[node:field_meeting_type] | November 2010
THE STATE EDUCATION DEPARTMENT / THE UNIVERSITY OF THE STATE OF NEW YORK / ALBANY, NY 12234
TO: Cultural Education Committee
FROM: Jeffrey W. Cannell
SUBJECT: Broadband for All at New York Libraries
DATE: October 23, 2010
STRATEGIC GOAL: 4
Issue for Discussion
How will the Board of Regents work with the library community and others to support rapid improvement of high speed broadband connections at public libraries to increase access to E-Government services, job workforce development services, and other Internet-based services for use by New Yorkers of all ages?
Reason for Consideration
Many of New York’s public libraries lack adequate broadband connection speeds, yet more than 88% of these libraries are providing instruction in accessing E-Government services and job opportunity resources.
Lack of adequate broadband connectivity was last discussed with the Committee in February 2009. State Library staff will provide the Committee with updated information regarding steps taken to date to reach New York State Governor’s Office for Technology-determined statewide connectivity goals and to implement the New York State Broadband Sustainability Plan for Libraries (URL: http://www.nysl.nysed.gov/libdev/gateslib/broadbnd/sustainability.pdf )
The final report of the Regents Commission on Library Services, adopted by the Board of Regents in 2000 as Regents statewide policy for libraries, emphasized the need for libraries to meet the changing information needs of New Yorkers and the growing role of libraries’ technology services in meeting those needs.
Libraries serve an increasingly critical leadership role in telecommunications. Many public libraries are already active community technology and digital literacy centers, providing free public access computers and education programs that prepare New Yorkers to take full advantage of the E-Government and economic services offered by federal, state and local governments. But much more needs to be done in the area of broadband connectivity.
A 2009-2010 study conducted by Florida State University (FSU) in conjunction with the American Library Association (ALA) surveyed the connectivity needs of New York’s public libraries. Over 90 percent of New York’s 1,080 public libraries and branches participated. Survey results show that library connectivity inadequacies are serious and widespread. Forty-eight percent of New York’s public libraries lack adequate connection speed yet survey respondents indicated that 88% of their libraries are providing instruction to their users related to E-Government services and job opportunity resources.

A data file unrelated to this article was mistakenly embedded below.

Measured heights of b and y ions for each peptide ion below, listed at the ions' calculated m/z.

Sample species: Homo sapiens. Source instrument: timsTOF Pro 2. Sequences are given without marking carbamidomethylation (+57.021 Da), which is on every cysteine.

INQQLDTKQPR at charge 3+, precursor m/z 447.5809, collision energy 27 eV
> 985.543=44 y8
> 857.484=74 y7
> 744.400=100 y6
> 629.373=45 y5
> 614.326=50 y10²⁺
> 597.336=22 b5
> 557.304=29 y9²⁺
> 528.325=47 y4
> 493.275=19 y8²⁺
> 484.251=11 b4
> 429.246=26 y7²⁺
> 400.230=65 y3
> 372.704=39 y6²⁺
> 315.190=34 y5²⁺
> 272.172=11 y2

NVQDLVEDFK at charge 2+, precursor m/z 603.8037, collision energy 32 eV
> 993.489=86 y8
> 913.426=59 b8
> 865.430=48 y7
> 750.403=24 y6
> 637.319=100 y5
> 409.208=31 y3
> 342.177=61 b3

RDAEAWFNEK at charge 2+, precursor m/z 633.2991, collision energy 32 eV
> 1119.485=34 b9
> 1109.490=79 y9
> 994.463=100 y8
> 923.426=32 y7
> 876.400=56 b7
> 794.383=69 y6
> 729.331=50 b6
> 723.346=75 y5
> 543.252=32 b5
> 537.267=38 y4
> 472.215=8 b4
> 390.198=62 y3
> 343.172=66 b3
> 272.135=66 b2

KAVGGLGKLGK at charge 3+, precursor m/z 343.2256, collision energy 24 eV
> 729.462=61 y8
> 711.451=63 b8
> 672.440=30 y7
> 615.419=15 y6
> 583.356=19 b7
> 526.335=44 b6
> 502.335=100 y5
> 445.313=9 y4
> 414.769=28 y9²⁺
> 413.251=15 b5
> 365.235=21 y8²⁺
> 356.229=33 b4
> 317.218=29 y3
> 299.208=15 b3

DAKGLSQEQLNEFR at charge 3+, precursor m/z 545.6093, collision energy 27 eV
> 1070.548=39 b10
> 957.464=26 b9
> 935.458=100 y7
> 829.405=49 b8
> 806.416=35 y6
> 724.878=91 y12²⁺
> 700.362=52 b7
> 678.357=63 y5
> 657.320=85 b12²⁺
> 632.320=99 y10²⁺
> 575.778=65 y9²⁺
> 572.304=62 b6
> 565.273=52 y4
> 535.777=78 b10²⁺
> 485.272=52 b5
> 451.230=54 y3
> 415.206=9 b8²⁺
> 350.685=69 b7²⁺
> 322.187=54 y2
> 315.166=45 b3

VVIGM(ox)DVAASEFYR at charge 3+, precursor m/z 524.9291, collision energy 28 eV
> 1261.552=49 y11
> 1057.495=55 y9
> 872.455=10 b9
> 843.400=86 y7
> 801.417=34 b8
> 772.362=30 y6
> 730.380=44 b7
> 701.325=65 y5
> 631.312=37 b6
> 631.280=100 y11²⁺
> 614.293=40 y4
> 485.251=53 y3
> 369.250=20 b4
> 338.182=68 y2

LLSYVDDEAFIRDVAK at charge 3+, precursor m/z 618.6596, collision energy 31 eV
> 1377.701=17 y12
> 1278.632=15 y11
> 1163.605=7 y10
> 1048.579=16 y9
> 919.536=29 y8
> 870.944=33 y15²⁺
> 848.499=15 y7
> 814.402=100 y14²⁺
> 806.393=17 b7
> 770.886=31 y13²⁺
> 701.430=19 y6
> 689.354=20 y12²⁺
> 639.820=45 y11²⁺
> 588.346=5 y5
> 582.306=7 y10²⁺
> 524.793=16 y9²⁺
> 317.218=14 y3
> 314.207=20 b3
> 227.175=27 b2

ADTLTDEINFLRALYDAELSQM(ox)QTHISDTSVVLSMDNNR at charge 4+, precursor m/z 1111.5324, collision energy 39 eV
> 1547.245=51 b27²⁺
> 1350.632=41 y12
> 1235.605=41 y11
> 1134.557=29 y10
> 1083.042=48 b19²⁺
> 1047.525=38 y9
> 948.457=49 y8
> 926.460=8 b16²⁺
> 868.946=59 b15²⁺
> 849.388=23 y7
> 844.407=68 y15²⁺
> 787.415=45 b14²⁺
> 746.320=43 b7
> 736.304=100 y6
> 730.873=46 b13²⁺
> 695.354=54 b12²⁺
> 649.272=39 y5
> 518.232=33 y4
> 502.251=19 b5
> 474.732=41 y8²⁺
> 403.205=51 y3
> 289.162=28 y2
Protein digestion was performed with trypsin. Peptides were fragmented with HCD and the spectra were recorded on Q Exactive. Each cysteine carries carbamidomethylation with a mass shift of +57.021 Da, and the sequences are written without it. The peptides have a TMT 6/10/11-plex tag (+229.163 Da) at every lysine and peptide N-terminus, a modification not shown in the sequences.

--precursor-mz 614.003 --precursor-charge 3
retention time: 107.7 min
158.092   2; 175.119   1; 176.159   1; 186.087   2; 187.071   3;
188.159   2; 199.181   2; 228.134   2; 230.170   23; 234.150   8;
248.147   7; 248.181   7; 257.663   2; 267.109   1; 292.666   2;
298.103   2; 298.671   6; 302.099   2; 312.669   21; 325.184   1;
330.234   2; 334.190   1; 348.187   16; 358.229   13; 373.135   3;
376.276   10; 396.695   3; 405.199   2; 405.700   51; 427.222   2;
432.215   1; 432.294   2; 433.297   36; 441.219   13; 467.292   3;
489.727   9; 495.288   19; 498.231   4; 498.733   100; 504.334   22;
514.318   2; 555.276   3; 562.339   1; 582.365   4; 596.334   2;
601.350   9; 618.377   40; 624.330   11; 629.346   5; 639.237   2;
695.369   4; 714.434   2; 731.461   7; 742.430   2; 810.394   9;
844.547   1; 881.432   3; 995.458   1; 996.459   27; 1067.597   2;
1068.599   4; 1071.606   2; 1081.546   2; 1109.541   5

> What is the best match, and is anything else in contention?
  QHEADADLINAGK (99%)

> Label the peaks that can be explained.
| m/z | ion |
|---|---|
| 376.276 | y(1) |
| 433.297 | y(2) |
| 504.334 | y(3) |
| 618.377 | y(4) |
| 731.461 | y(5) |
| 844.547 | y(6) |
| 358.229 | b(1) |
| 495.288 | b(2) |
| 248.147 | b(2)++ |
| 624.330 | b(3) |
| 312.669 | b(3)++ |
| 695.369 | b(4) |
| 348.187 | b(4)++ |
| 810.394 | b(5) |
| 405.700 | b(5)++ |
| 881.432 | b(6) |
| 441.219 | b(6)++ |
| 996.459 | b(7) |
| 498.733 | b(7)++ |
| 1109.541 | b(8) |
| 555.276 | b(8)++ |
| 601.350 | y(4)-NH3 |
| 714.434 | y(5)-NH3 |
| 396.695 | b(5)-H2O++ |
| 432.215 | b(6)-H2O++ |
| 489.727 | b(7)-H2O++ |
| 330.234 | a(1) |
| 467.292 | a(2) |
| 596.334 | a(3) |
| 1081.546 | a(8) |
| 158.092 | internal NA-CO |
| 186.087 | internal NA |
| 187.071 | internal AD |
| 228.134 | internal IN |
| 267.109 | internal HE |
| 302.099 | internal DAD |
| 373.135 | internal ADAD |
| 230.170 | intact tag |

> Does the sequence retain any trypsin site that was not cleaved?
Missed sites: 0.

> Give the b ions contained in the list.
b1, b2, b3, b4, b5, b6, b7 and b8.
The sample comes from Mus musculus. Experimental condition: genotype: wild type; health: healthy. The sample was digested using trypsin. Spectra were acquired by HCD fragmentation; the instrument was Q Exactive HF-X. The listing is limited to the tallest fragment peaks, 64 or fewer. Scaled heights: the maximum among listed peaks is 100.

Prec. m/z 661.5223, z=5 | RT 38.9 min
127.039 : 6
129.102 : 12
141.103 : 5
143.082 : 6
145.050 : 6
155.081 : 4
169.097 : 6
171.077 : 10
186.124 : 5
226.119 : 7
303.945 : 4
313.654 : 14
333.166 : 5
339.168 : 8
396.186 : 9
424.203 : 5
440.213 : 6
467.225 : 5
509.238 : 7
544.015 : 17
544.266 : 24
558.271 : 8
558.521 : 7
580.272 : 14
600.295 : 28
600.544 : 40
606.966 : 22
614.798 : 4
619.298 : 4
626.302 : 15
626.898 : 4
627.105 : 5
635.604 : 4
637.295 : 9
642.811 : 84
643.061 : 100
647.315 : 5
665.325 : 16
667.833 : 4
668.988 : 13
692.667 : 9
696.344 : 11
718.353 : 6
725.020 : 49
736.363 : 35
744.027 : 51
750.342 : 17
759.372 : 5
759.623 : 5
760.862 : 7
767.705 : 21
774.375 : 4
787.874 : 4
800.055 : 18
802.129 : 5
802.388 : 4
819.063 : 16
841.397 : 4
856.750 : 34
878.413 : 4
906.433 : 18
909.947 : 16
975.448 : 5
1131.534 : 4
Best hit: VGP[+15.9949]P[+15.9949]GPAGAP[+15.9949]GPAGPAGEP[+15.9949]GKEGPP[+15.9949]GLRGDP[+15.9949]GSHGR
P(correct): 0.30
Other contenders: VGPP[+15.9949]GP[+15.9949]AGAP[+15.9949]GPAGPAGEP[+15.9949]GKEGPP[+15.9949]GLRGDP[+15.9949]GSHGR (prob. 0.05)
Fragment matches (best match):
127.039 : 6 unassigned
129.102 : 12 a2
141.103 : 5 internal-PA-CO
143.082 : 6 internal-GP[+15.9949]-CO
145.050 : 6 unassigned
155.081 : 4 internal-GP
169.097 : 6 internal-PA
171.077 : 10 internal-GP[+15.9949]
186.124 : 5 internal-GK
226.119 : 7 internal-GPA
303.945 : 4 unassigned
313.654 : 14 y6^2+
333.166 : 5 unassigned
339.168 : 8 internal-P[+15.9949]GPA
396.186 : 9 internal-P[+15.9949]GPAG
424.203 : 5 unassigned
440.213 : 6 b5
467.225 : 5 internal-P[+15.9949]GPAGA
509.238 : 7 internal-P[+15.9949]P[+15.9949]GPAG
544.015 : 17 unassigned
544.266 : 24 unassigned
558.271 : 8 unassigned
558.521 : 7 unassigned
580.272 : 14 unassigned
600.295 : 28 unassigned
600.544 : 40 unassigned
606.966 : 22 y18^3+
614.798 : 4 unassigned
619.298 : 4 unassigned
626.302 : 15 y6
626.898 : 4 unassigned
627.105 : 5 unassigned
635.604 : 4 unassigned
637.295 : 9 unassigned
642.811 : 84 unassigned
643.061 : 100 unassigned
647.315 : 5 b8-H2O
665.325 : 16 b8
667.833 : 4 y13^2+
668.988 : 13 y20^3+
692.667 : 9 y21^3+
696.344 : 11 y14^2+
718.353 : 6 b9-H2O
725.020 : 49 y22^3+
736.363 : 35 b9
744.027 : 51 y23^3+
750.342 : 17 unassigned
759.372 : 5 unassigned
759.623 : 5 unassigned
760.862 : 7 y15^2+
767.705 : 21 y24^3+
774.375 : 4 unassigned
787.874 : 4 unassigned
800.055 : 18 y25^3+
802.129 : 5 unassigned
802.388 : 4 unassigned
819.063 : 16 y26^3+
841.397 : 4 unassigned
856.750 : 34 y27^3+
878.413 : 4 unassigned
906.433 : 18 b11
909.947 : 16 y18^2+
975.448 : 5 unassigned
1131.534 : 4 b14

To help close the connectivity gap, the State Library has partnered with the Gates Foundation since 1998 along with federal and state agencies to provide funding to increase high-speed broadband connectivity in public libraries. The State Library and key partners have initiated four statewide funding initiatives thus far to improve broadband access to New Yorkers through local public libraries.
- Broadbandexpress@yourlibrary, funded at $9.5 million in 2010 by the National Telecommunications and Information Agency through the federal stimulus Broadband Technology Opportunities Program (BTOP) will create public access computer centers in 30 public libraries and 5 E-Mobile computer training vans in 41 upstate counties. The purpose of these centers will be to offer workforce development services, E-Government services, and digital literacy instruction to vulnerable populations. This program will end in 2013.
- A State Universal Broadband Access Grant, funded at $235,500 by the Governor’s Office for Technology with state funds to improve broadband access for the public through 6 public libraries and neighborhood branches located in high-need rural areas of the state with no broadband access. This program ends in December 2010.
- Gates Foundation 2009-2011 Opportunity Online Broadband Access Grant of $1 million to improve connectivity speeds in public libraries having a less than 1.5 Mbps Internet connection speed. This program involves 65 public libraries, some of which still had dial-up connections. As of August 2010, marking the end of the program’s first year, all 65 libraries have had their Internet connections upgraded, many beyond the minimum 1.5Mbps level to 5, 10, and even 50 Mbps. This program ends in 2011.
- A Gates Foundation 2007-2009 Opportunity Online Hardware Grant, worth $6.1 million, provided computer hardware and software to public libraries serving high need communities with a poverty level of 10% or more. 3,229 computers and peripherals were placed in 421 participating libraries. An Impact Report published in 2010 highlights program accomplishments and makes recommendations for the use of future broadband funding.
Currently, New York State’s 1,080 public libraries and branches receive no direct annual state funding specifically for technology purposes. Most public libraries already have trouble maintaining their current level of technology services, and are unable to upgrade technology without receiving some help to obtain broadband access or upgrade their current access.
The Regents continue to work with the library community and others to support current efforts to create or enhance broadband capabilities in libraries and to assist in the implementation of the New York State Broadband Sustainability Plan for Libraries which includes a $22 million capital broadband request for 2011-2012.